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Broader Availability of Genetic Testing a Boon for Precision Care

Genetic testing is becoming more readily available to consumers, promising more options to personalize care for both rare and common conditions.

Genetic testing and precision medicine

Source: Thinkstock

By Jennifer Bresnick

- Precision medicine is quickly moving out of the realm of science fiction and into the everyday routines of oncologists, neurologists, and other providers treating patients who may have had little hope just a few short years ago.

While the cures for cancer, Alzheimer’s disease, genetic disorders, and diabetes are as of yet undiscovered, researchers and clinicians are getting closer to being able to target the most effective therapies to individuals based on the unique makeup of their genes.

This approach is generating significant excitement among healthcare providers, including oncologists.  In a recent survey by Cardinal Health, released in conjunction with the 2018 ASCO Annual Meeting in Chicago, more than a third of oncologists said that precision medicine will have a “significant impact” on cancer care within just two or three years.

Two thirds of cancer doctors are already using genomic testing to inform their treatment decisions, the poll added, and another 25 percent are planning to integrate genomics into their care routines within the coming year.

Costs for genetic testing have dropped precipitously since the early 2000s, allowing a few large organizations, like Geisinger Health System, to offer inexpensive DNA sequencing more routinely for patients.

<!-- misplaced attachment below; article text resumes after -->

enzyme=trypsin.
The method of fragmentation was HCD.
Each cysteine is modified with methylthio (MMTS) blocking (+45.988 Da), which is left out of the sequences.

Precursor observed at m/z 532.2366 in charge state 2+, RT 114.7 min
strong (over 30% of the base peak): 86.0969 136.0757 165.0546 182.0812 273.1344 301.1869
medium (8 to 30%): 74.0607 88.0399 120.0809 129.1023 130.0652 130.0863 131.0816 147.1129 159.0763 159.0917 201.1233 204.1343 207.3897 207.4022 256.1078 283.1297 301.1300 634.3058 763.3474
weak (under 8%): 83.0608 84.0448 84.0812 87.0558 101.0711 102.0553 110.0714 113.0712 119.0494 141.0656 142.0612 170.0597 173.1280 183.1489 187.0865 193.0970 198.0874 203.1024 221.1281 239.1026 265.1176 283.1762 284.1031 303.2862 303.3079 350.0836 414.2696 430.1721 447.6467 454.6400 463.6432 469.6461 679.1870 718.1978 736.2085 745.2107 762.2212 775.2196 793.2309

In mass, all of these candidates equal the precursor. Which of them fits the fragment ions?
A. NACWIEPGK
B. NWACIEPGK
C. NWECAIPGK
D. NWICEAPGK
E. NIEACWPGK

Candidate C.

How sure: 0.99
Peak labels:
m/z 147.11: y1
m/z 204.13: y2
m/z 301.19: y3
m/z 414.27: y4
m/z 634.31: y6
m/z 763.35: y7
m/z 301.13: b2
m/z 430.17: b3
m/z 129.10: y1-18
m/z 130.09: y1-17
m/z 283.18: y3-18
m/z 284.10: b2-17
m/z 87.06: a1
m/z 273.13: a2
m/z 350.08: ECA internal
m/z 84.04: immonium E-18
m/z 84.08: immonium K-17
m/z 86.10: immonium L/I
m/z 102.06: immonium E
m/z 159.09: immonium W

READ MORE: What Are Precision Medicine and Personalized Medicine?

Geisinger recently announced that genetic testing will soon be available to all of its patients, even if they are not seeking treatment for a specialized disease.

“Sequencing the known functional parts of the genome for our patients is becoming a clinical reality, not just as a diagnostic test for patients who present with particular symptoms, but for all patients in the communities we serve,” said David Ledbetter, PhD, Executive Vice President and Chief Scientific Officer.

While these offerings seem promising for patients at Geisinger, smaller organizations and those that have not invested quite as heavily in precision medicine to date may have a more difficult time bringing genomics into everyday care, the Cardinal Health survey cautions. 

Fifty-eight percent of oncologists said they do not have access to genetic testing at their organization, while 36 percent must wait two weeks – or longer – for the results. 

Expanding the availability of affordable, timely genetic testing will be a key component of integrating precision strategies into care for common conditions.

READ MORE: NIH Opens Up “All of Us” to Research Participants Nationwide

One supermarket chain is taking on that challenge.  Clinical-grade genetic testing will be available directly to patients at a select group of pharmacies, thanks to a new partnership between Albertsons Companies and genetic testing company Genomind.

Pharmacy patients at a handful of supermarket chain locations in Boise, Philadelphia, and Chicago will be offered free education about a test that may help identify an effective therapy for some mental health concerns.

Up to half of patients respond poorly to the first medication they try for common mental health issues such as anxiety, depression, and obsessive-compulsive disorder, according to a press release.